Do not let your hearts be troubled: I am the way, the truth, and the life
A Biblical Reflection given by The Most Reverend Bernard Ntahoturi Archbishop of Burundi The Anglican Church of Burundi
Greetings from the Province of the Anglican Church of Burundi.
In any great venture there comes a time when the will to press ahead fails in the face of the enormity of what must be done. Leadership becomes frightened, sometimes paralysed, when confronted by risks that must be taken if momentum is to be maintained. This precisely describes what was happening to the disciples of Jesus as they faced the fact that Jesus was going to leave them. Their hearts were troubled but he called them to trust in God and to trust in him because He was going to the Father.
Since he has gone to the Father, we should not be troubled. He calls all those who trust in him to be firm even though the journey to the Father is not an easy one. It requires faith.
We should not let our hearts be troubled, because in our Father’s house there is a room for everyone who trusts and obeys.
During the situations when doubts prevail, when there is confusion and no focus or spirit of discernment, when there is no common vision for walking together towards the Father, the only hope left to the believers and disciples is to trust and obey. We trust and obey because we rely on the Father, the owner of the mansion, and on the love of Jesus, the one who is preparing the rooms. Jesus reassures his disciples that they do not need to worry, because he is the Way, the Truth and The Life. It is through him that we come to the Father. The “I am” statements are an assertion of his divinity, his oneness with the Father.
Jesus emphasises clearly that we can only reach the Father by believing in him. According to Jesus, “not all roads lead to Rome”, not all roads lead to Canterbury or Lambeth. Not all roads lead to the possession of eternal life. Jesus is the God-appointed way. Without Jesus we may have life, but it is not eternal life, life in the presence of the Father.
We have had troubled hearts in Burundi. We are coming out of 45 years of mistrust and 15 years of ethnic war. Refugees and internally displaced people have been part of our experience since 1965. We have, and still are, experiencing political instability, absolute poverty, and the deterioration of the environment. Every day a mother or a child dies at child birth because there are no health services in the vicinity. In spite of our government’s policy to support education for all, many children are not able to attend primary education because there are not enough classrooms. At this point we would like to thank Lambeth Palace in partnership with CMS Ireland who has contributed immensely to the provision and improvement of classrooms in our Church schools.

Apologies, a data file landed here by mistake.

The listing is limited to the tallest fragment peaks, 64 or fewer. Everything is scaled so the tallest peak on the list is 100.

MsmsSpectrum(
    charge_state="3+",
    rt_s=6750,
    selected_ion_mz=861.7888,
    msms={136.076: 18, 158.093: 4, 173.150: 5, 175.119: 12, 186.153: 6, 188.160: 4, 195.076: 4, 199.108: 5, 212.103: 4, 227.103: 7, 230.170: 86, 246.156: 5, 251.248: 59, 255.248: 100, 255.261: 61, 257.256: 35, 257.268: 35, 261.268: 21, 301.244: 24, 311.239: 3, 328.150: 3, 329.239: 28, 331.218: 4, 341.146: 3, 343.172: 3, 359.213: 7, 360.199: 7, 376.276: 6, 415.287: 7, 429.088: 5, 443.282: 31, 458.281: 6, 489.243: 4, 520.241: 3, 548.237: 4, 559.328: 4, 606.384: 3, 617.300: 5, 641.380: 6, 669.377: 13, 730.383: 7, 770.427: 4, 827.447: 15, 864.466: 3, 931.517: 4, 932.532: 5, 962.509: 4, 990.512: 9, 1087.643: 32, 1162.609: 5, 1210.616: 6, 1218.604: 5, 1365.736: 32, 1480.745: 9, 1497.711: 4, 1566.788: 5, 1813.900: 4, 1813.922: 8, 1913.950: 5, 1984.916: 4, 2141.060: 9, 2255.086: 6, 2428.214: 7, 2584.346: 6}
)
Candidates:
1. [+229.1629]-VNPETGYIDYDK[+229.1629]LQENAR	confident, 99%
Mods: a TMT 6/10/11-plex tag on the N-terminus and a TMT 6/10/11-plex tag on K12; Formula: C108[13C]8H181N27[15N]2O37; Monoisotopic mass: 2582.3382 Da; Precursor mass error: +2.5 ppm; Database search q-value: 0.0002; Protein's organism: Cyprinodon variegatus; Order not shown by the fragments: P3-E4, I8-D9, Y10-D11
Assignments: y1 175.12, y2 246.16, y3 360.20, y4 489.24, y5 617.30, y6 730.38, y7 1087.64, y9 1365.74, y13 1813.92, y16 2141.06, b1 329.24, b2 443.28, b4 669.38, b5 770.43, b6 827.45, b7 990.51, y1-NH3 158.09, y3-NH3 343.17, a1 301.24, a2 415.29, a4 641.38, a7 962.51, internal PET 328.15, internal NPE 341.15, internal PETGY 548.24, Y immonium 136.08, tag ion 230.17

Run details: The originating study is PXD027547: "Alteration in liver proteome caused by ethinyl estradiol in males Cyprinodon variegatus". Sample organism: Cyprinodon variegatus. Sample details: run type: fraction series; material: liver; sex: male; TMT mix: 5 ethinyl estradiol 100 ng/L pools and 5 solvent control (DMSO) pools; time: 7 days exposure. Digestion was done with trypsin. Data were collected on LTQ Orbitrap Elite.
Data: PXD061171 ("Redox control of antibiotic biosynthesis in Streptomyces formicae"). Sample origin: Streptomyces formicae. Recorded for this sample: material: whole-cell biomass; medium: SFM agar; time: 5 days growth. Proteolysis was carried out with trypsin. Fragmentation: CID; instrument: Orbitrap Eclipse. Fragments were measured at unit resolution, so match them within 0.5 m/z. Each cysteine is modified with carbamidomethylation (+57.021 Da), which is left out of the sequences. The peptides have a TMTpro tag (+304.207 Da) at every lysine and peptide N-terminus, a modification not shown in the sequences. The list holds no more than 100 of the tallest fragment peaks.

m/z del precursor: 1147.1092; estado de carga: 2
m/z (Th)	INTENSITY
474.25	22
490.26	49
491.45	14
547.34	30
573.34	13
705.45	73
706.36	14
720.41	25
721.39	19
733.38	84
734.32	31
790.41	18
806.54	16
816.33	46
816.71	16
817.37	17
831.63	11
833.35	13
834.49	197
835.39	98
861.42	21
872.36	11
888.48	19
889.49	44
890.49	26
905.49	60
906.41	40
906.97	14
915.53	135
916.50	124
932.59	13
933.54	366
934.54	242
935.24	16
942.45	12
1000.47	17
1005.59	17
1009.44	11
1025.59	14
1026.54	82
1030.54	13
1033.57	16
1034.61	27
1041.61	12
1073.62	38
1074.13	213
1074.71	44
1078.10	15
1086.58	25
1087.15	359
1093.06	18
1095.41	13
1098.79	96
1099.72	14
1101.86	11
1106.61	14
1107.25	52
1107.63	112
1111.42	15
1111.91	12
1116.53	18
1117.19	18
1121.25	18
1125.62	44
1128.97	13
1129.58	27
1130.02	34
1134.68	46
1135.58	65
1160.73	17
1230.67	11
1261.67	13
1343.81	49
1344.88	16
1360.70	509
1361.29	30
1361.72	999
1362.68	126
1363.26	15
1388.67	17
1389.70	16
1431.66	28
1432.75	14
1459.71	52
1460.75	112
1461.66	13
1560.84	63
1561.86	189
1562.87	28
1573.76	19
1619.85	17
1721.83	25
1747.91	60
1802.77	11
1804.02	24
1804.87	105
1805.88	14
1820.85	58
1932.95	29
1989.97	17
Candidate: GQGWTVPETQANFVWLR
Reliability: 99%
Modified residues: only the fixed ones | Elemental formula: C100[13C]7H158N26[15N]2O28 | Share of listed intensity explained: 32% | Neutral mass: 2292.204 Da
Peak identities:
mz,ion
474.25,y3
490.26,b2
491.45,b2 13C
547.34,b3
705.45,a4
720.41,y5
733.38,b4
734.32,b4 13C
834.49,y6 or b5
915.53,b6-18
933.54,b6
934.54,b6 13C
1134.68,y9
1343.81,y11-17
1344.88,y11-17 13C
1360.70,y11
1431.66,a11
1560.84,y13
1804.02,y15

In the midst of all this trouble, the church has heard the comforting voice, “Do not let your hearts be troubled…”.We have seen signs of God’s intervention through your prayers and your visits, including that of His Grace the Archbishop of Canterbury. Yes, the church has been troubled but never defeated. We are coming to understand the reality of the “I am”; the necessity of abiding in Jesus and he abiding in us. We are also learning to cherish relationships with our partners, believing that as we walk and serve together, we mutually encourage one another and give glory to the Triune God, Father, Son and Holy Sprit.
Our experience has led us to recognise that the most fundamental challenge confronting the Church today is how to relate the Gospel message to an ever-changing society without blowing away the sense of continuity with the past that provides us with the roots of our identity. The Lord is most directly present and active whenever the Gospel is interacting with the most critical issues of the day and when the Church through its prophetic ministry is at the cutting edge of contemporary life and culture. It is then that we realise as never before that any constructive work for God is impossible without the call and power of the Holy Spirit.
This requires faith. A faith that is revived and reawakened by the Holy Spirit so that we are spiritually transformed in order that we make an impact on a society that is adrift and in danger, unable to find answers to the huge moral issues of life that fundamentally challenge who we are and what we believe. Such reawakened faith can give us the capacity to bring people together even across traditional boundaries and divisions.
This is always about what God can do through us. Only by accepting our inner brokenness, poverty, and powerlessness can we begin to discover the mystery of God’s all-powerful love and compassion. The “I am” becoming a reality. Faith will keep the fire, the passion, the strength, the perseverance and the hope alive, so that we continue to walk together towards the Father, whose Son is still with us through the power of the Holy Spirit as the Way, the Truth and the Life. Amen.